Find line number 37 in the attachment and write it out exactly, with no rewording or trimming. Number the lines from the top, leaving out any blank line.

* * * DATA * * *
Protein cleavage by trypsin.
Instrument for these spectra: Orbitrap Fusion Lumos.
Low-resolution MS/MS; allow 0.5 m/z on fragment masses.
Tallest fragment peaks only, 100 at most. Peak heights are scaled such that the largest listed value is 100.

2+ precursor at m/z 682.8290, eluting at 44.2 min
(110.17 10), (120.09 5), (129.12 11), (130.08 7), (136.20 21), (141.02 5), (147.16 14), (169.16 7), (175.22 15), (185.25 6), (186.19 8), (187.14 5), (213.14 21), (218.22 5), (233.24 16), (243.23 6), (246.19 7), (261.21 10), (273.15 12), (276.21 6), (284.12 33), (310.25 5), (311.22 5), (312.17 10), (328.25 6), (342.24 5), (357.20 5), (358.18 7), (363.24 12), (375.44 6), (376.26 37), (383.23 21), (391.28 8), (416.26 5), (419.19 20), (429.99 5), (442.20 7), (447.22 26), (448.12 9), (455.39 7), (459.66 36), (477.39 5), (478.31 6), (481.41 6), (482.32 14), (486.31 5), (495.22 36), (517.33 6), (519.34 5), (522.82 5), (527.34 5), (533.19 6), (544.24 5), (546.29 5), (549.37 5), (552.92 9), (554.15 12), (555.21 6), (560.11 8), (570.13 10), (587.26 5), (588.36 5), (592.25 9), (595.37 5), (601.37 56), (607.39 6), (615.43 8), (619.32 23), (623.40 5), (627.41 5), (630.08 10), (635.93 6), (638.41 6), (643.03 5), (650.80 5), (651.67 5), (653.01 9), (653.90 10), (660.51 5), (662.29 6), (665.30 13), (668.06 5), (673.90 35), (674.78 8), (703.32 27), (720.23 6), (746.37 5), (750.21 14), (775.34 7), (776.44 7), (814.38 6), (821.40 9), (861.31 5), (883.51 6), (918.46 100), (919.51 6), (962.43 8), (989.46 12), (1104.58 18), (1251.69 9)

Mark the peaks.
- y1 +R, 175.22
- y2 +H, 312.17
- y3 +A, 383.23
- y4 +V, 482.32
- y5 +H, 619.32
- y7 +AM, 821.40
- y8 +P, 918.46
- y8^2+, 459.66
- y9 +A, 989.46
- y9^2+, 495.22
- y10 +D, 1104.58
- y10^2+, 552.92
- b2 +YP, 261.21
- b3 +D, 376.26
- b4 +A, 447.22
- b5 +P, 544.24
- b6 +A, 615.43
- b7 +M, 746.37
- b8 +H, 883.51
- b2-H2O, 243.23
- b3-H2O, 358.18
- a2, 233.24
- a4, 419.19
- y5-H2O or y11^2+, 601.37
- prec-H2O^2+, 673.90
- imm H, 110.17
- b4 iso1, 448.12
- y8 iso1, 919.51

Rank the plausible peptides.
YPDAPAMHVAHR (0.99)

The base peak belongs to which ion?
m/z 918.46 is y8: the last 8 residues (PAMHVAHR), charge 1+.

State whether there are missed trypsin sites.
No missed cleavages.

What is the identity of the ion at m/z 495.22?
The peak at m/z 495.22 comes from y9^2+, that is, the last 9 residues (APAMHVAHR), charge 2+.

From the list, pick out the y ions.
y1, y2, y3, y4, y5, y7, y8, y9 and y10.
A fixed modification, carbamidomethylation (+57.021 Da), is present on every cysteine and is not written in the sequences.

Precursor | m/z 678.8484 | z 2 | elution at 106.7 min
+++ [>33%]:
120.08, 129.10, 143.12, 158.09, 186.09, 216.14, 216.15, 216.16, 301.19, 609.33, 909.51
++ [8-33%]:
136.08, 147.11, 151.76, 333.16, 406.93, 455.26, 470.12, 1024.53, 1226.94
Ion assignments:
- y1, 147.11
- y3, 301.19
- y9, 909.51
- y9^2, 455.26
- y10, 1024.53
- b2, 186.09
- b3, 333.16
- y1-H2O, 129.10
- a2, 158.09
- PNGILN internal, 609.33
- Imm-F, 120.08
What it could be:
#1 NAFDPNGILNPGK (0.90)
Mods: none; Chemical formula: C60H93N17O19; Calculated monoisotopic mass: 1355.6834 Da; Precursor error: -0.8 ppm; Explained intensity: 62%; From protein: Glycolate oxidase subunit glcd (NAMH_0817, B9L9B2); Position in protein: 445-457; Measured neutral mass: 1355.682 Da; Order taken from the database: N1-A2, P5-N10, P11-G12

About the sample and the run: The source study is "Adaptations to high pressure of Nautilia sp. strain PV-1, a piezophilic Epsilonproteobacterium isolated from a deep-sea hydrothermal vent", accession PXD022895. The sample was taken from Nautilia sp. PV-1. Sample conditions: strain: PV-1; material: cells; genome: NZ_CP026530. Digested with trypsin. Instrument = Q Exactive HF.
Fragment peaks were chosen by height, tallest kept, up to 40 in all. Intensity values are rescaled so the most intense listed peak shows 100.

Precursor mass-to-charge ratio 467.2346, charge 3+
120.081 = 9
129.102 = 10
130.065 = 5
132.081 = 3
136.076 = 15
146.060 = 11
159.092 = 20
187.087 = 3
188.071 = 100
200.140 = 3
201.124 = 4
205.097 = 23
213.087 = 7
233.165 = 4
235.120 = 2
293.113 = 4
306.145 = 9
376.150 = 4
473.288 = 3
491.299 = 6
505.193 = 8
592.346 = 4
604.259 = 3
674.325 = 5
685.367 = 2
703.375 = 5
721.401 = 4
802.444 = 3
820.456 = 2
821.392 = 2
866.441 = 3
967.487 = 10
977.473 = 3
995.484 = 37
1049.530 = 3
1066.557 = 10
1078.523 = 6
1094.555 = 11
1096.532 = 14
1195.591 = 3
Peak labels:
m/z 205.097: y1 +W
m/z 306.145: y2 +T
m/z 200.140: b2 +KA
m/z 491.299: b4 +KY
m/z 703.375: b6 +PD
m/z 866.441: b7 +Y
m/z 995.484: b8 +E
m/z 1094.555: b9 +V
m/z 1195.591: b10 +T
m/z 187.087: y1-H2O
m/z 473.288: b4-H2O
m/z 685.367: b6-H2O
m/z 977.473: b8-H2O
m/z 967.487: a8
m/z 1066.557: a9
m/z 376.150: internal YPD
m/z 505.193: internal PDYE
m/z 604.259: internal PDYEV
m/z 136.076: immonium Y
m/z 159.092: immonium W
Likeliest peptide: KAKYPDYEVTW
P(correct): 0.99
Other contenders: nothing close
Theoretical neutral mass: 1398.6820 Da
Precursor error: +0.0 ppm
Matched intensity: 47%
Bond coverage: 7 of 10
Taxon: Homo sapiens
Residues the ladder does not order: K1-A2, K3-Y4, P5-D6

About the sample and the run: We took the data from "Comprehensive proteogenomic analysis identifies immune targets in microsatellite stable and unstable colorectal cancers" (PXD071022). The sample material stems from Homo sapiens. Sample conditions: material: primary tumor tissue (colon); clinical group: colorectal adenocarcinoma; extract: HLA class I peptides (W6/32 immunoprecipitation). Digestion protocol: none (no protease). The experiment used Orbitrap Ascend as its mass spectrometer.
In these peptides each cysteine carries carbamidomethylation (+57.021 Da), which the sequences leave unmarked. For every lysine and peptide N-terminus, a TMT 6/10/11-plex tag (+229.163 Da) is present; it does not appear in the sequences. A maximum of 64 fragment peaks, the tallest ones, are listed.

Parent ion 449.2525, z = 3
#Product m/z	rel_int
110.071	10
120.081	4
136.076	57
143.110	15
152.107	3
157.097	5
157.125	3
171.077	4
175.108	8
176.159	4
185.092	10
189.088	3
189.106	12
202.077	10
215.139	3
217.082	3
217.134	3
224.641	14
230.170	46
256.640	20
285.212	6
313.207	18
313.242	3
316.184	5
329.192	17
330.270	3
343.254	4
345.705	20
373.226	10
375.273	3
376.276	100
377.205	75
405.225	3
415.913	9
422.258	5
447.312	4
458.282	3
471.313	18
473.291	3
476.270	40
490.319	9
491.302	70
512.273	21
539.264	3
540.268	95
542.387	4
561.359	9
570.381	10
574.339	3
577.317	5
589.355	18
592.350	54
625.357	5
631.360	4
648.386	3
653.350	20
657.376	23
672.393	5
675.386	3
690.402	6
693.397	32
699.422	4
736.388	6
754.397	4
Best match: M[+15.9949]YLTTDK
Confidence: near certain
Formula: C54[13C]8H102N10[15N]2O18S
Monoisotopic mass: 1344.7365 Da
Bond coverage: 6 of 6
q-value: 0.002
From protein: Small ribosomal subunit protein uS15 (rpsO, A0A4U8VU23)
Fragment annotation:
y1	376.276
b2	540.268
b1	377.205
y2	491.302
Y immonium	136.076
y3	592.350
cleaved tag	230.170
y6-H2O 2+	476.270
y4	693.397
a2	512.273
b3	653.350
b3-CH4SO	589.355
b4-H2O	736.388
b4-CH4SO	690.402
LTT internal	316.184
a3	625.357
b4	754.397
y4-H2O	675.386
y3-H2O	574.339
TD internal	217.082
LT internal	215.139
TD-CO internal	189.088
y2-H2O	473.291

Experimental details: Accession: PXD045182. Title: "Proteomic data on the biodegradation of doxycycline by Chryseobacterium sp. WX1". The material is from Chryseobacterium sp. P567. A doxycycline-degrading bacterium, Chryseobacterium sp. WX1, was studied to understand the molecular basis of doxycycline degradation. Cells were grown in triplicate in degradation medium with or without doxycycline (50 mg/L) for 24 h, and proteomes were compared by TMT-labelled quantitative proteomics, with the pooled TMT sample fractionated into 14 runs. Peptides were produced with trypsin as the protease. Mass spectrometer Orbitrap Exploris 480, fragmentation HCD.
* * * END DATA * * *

YPDAPAMHVAHR (0.99)